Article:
Monday, February 6th, 2023
Monday, February 6th, 2023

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Nearly 3,000 cormorants culled from Leech Lake

By Joe Albert Staff Writer

Walker, Minn. — Operations to cull cormorants from Leech Lake
mostly have wrapped up for the summer, and the total take is
similar to last year.

As of June 20, sharpshooters using shotguns and suppressed
.22-caliber rifles had killed 2,864 adult cormorants, and reduced
the colony to about 500 nesting pairs.

Officials hoped to cull about 4,000 cormorants this spring, but
didn’t have the opportunity, said Lee Pfannmuller, DNR director of
the Eco Services Division.

“The number of birds that came back was fewer (than were there
last year),” she said. “It was pretty clear the total number was
less than what there was at the beginning of last year.”

Additionally, the adult birds that were on Little Pelican Island
presumably were there last year, too, and were far more wary of the
activity, she said.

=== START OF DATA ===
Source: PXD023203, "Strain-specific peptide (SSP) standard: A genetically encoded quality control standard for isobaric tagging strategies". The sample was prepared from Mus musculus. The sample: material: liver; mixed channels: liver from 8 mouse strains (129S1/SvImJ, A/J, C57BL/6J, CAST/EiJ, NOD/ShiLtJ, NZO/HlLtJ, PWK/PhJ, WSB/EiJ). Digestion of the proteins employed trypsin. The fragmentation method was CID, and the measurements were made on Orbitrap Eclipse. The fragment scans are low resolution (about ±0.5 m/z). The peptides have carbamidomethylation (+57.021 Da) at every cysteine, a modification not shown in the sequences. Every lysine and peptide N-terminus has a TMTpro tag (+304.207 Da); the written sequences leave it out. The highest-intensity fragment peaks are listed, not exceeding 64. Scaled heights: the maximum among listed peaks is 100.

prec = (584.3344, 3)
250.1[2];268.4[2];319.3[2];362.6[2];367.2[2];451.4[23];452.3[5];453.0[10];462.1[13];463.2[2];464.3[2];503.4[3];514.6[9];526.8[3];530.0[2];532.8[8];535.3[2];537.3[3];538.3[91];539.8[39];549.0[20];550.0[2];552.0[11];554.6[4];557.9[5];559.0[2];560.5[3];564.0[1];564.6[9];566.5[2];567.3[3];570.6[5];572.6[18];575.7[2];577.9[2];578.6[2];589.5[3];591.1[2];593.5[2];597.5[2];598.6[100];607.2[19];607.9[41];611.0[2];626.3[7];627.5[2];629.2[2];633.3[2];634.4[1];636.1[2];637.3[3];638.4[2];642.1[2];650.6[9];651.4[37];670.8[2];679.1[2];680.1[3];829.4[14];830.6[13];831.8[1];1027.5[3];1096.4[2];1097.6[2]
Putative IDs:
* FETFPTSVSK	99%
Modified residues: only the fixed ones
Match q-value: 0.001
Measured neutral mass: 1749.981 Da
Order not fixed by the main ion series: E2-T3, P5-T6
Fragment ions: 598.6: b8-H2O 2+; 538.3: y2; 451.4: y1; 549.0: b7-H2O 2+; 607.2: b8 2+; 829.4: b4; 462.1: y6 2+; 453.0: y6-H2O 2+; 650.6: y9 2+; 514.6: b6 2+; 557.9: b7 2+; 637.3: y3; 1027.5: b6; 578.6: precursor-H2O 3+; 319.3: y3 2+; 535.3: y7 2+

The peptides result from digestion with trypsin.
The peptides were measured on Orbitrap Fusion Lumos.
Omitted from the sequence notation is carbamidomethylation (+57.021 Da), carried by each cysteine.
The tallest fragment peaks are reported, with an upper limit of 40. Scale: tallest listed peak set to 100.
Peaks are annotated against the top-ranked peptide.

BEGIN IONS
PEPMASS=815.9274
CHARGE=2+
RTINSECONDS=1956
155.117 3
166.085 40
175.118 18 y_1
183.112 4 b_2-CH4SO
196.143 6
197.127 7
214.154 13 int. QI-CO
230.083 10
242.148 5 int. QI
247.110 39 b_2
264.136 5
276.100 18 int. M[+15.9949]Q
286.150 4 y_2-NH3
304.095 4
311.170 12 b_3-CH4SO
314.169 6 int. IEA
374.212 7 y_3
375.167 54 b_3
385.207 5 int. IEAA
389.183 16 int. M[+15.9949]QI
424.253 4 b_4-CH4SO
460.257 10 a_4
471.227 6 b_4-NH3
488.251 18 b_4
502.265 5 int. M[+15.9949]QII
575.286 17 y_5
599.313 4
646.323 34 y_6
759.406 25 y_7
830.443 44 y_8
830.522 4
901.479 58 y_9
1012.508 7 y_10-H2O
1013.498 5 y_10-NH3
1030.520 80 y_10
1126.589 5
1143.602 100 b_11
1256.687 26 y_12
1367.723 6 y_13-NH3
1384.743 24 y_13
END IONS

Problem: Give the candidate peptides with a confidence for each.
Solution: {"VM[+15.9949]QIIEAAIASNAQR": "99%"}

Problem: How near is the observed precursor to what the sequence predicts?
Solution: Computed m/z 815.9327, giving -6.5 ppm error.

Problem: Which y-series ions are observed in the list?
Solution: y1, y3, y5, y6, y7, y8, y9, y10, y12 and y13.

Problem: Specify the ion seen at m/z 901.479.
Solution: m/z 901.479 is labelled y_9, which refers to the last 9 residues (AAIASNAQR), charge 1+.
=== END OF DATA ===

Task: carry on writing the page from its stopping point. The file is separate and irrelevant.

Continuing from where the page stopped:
Still, there are at least 2,000 cormorants on Leech, so the plan
is to kill 20 each week as part of a study to determine what the
cormorants are eating, and cull more birds during opportune times,
said Bill Paul of the U.S. Department of Agriculture’s Wildlife
Services.

“We may get to that 4,000 figure by the end of the fall,” he
said.

One-year-old cormorants, which so far haven’t been present in
high numbers at Leech, could show up later this summer. If that
happens, they’ll be targeted, said Harlan Fierstine, DNR area
fisheries manager in Walker.

The culling took place on Little Pelican Island, but some of the
cormorants nested this year on a nearby island, Fierstine said.

The DNR also is working to obtain more information about the
movement of cormorants to other lakes. The DNR speculates that the
activity at Leech Lake has pushed birds elsewhere, but Pfannmuller
said she hadn’t heard much about them yet this summer.

But last August, there were more non-breeding cormorants on
other lakes than there had been in the past, she said.

There was concern about the birds at Lake of the Woods. The DNR
recently surveyed the colonies on the Minnesota side of the lake,
and preliminary estimates seem to show a stable cormorant
population there, Pfannmuller said.

Also, a biologist with Voyageurs National Park is doing
telemetry work on a colony of 300 to 400 nesting pairs of
cormorants on Rainy and Kabetogama lakes to study their movements,
she said.

DNR biologists are looking at the state’s other large lakes to
see if the possibility exists that what happened at Leech Lake
might occur elsewhere, Pfannmuller said.

“All of our research focus (so far) has really been up at Leech
Lake,” she said.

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